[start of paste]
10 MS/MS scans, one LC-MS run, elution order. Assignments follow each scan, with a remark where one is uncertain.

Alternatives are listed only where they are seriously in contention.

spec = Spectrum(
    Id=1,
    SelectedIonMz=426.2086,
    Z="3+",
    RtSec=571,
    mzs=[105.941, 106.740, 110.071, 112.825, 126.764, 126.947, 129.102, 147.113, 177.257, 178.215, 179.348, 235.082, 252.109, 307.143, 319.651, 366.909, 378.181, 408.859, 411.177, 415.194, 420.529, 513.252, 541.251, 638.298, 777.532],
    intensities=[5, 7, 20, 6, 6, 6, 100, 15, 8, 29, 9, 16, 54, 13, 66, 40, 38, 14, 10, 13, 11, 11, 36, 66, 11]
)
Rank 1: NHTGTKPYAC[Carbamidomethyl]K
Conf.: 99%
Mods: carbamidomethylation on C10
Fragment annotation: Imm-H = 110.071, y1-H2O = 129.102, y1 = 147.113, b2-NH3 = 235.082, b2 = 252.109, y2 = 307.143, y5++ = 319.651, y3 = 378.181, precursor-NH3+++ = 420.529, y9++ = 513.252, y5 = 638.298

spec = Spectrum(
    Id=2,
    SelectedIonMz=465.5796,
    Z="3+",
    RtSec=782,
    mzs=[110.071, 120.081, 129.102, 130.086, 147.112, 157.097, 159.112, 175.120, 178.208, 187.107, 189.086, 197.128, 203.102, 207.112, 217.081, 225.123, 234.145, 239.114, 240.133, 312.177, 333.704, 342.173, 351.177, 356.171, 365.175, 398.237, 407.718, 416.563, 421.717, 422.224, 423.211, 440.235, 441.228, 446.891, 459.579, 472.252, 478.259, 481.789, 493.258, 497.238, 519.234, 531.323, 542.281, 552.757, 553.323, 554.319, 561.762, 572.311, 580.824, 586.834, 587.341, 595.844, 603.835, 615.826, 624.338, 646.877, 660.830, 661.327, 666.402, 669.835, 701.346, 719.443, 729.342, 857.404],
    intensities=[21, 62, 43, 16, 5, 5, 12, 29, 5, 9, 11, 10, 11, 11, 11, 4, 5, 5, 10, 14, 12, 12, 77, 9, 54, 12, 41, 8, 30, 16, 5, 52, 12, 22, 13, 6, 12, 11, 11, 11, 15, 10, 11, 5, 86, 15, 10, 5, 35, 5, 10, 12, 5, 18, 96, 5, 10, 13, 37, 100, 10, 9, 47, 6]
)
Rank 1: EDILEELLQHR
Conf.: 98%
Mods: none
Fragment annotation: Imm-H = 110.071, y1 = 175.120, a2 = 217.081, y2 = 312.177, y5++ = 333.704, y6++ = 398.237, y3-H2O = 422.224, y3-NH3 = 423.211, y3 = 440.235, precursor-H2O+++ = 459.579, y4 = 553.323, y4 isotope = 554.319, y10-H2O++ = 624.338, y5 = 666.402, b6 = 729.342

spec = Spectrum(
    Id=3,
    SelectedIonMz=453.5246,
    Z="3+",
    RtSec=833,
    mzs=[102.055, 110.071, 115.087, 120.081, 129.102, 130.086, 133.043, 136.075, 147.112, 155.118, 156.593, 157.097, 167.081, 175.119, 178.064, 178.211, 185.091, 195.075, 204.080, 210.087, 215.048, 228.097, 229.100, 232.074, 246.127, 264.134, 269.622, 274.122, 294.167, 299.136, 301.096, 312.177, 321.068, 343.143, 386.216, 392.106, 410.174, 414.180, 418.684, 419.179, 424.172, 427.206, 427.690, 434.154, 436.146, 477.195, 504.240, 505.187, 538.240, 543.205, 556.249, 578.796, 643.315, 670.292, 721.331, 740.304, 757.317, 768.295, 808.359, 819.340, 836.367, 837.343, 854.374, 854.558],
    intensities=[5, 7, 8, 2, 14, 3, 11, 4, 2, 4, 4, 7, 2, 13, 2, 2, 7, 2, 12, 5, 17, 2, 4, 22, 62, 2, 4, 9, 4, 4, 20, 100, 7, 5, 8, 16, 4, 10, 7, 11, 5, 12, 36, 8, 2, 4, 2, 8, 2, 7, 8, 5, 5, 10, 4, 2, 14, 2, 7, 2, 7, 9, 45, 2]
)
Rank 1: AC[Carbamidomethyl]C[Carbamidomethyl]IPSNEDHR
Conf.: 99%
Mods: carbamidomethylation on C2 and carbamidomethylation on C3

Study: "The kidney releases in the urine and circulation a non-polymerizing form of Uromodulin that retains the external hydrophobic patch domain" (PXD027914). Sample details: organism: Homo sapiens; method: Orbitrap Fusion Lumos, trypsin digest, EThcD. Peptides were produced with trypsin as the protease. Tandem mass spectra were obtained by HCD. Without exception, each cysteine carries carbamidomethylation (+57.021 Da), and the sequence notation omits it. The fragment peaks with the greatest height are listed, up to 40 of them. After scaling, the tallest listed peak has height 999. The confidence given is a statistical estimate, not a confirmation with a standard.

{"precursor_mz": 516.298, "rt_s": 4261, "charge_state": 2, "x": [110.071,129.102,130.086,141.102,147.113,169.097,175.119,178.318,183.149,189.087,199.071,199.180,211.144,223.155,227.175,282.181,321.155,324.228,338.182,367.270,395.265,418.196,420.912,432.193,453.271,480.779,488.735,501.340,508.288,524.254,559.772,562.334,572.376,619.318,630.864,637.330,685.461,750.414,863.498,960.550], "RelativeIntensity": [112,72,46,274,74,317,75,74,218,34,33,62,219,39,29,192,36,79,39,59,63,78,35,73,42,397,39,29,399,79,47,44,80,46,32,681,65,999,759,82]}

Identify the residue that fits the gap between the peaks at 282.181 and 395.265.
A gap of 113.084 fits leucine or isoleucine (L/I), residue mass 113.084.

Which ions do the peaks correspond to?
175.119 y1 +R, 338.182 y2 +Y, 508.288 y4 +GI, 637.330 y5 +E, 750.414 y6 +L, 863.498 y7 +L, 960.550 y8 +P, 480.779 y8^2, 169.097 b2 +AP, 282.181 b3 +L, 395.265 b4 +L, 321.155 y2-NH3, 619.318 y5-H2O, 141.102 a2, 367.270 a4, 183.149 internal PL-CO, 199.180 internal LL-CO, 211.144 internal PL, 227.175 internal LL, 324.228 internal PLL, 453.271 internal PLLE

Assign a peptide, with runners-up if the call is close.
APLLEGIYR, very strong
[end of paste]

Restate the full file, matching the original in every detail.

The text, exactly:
10 MS/MS scans, one LC-MS run, elution order. Assignments follow each scan, with a remark where one is uncertain.

Alternatives are listed only where they are seriously in contention.

spec = Spectrum(
    Id=1,
    SelectedIonMz=426.2086,
    Z="3+",
    RtSec=571,
    mzs=[105.941, 106.740, 110.071, 112.825, 126.764, 126.947, 129.102, 147.113, 177.257, 178.215, 179.348, 235.082, 252.109, 307.143, 319.651, 366.909, 378.181, 408.859, 411.177, 415.194, 420.529, 513.252, 541.251, 638.298, 777.532],
    intensities=[5, 7, 20, 6, 6, 6, 100, 15, 8, 29, 9, 16, 54, 13, 66, 40, 38, 14, 10, 13, 11, 11, 36, 66, 11]
)
Rank 1: NHTGTKPYAC[Carbamidomethyl]K
Conf.: 99%
Mods: carbamidomethylation on C10
Fragment annotation: Imm-H = 110.071, y1-H2O = 129.102, y1 = 147.113, b2-NH3 = 235.082, b2 = 252.109, y2 = 307.143, y5++ = 319.651, y3 = 378.181, precursor-NH3+++ = 420.529, y9++ = 513.252, y5 = 638.298

spec = Spectrum(
    Id=2,
    SelectedIonMz=465.5796,
    Z="3+",
    RtSec=782,
    mzs=[110.071, 120.081, 129.102, 130.086, 147.112, 157.097, 159.112, 175.120, 178.208, 187.107, 189.086, 197.128, 203.102, 207.112, 217.081, 225.123, 234.145, 239.114, 240.133, 312.177, 333.704, 342.173, 351.177, 356.171, 365.175, 398.237, 407.718, 416.563, 421.717, 422.224, 423.211, 440.235, 441.228, 446.891, 459.579, 472.252, 478.259, 481.789, 493.258, 497.238, 519.234, 531.323, 542.281, 552.757, 553.323, 554.319, 561.762, 572.311, 580.824, 586.834, 587.341, 595.844, 603.835, 615.826, 624.338, 646.877, 660.830, 661.327, 666.402, 669.835, 701.346, 719.443, 729.342, 857.404],
    intensities=[21, 62, 43, 16, 5, 5, 12, 29, 5, 9, 11, 10, 11, 11, 11, 4, 5, 5, 10, 14, 12, 12, 77, 9, 54, 12, 41, 8, 30, 16, 5, 52, 12, 22, 13, 6, 12, 11, 11, 11, 15, 10, 11, 5, 86, 15, 10, 5, 35, 5, 10, 12, 5, 18, 96, 5, 10, 13, 37, 100, 10, 9, 47, 6]
)
Rank 1: EDILEELLQHR
Conf.: 98%
Mods: none
Fragment annotation: Imm-H = 110.071, y1 = 175.120, a2 = 217.081, y2 = 312.177, y5++ = 333.704, y6++ = 398.237, y3-H2O = 422.224, y3-NH3 = 423.211, y3 = 440.235, precursor-H2O+++ = 459.579, y4 = 553.323, y4 isotope = 554.319, y10-H2O++ = 624.338, y5 = 666.402, b6 = 729.342

spec = Spectrum(
    Id=3,
    SelectedIonMz=453.5246,
    Z="3+",
    RtSec=833,
    mzs=[102.055, 110.071, 115.087, 120.081, 129.102, 130.086, 133.043, 136.075, 147.112, 155.118, 156.593, 157.097, 167.081, 175.119, 178.064, 178.211, 185.091, 195.075, 204.080, 210.087, 215.048, 228.097, 229.100, 232.074, 246.127, 264.134, 269.622, 274.122, 294.167, 299.136, 301.096, 312.177, 321.068, 343.143, 386.216, 392.106, 410.174, 414.180, 418.684, 419.179, 424.172, 427.206, 427.690, 434.154, 436.146, 477.195, 504.240, 505.187, 538.240, 543.205, 556.249, 578.796, 643.315, 670.292, 721.331, 740.304, 757.317, 768.295, 808.359, 819.340, 836.367, 837.343, 854.374, 854.558],
    intensities=[5, 7, 8, 2, 14, 3, 11, 4, 2, 4, 4, 7, 2, 13, 2, 2, 7, 2, 12, 5, 17, 2, 4, 22, 62, 2, 4, 9, 4, 4, 20, 100, 7, 5, 8, 16, 4, 10, 7, 11, 5, 12, 36, 8, 2, 4, 2, 8, 2, 7, 8, 5, 5, 10, 4, 2, 14, 2, 7, 2, 7, 9, 45, 2]
)
Rank 1: AC[Carbamidomethyl]C[Carbamidomethyl]IPSNEDHR
Conf.: 99%
Mods: carbamidomethylation on C2 and carbamidomethylation on C3

Study: "The kidney releases in the urine and circulation a non-polymerizing form of Uromodulin that retains the external hydrophobic patch domain" (PXD027914). Sample details: organism: Homo sapiens; method: Orbitrap Fusion Lumos, trypsin digest, EThcD. Peptides were produced with trypsin as the protease. Tandem mass spectra were obtained by HCD. Without exception, each cysteine carries carbamidomethylation (+57.021 Da), and the sequence notation omits it. The fragment peaks with the greatest height are listed, up to 40 of them. After scaling, the tallest listed peak has height 999. The confidence given is a statistical estimate, not a confirmation with a standard.

{"precursor_mz": 516.298, "rt_s": 4261, "charge_state": 2, "x": [110.071,129.102,130.086,141.102,147.113,169.097,175.119,178.318,183.149,189.087,199.071,199.180,211.144,223.155,227.175,282.181,321.155,324.228,338.182,367.270,395.265,418.196,420.912,432.193,453.271,480.779,488.735,501.340,508.288,524.254,559.772,562.334,572.376,619.318,630.864,637.330,685.461,750.414,863.498,960.550], "RelativeIntensity": [112,72,46,274,74,317,75,74,218,34,33,62,219,39,29,192,36,79,39,59,63,78,35,73,42,397,39,29,399,79,47,44,80,46,32,681,65,999,759,82]}

Identify the residue that fits the gap between the peaks at 282.181 and 395.265.
A gap of 113.084 fits leucine or isoleucine (L/I), residue mass 113.084.

Which ions do the peaks correspond to?
175.119 y1 +R, 338.182 y2 +Y, 508.288 y4 +GI, 637.330 y5 +E, 750.414 y6 +L, 863.498 y7 +L, 960.550 y8 +P, 480.779 y8^2, 169.097 b2 +AP, 282.181 b3 +L, 395.265 b4 +L, 321.155 y2-NH3, 619.318 y5-H2O, 141.102 a2, 367.270 a4, 183.149 internal PL-CO, 199.180 internal LL-CO, 211.144 internal PL, 227.175 internal LL, 324.228 internal PLL, 453.271 internal PLLE

Assign a peptide, with runners-up if the call is close.
APLLEGIYR, very strong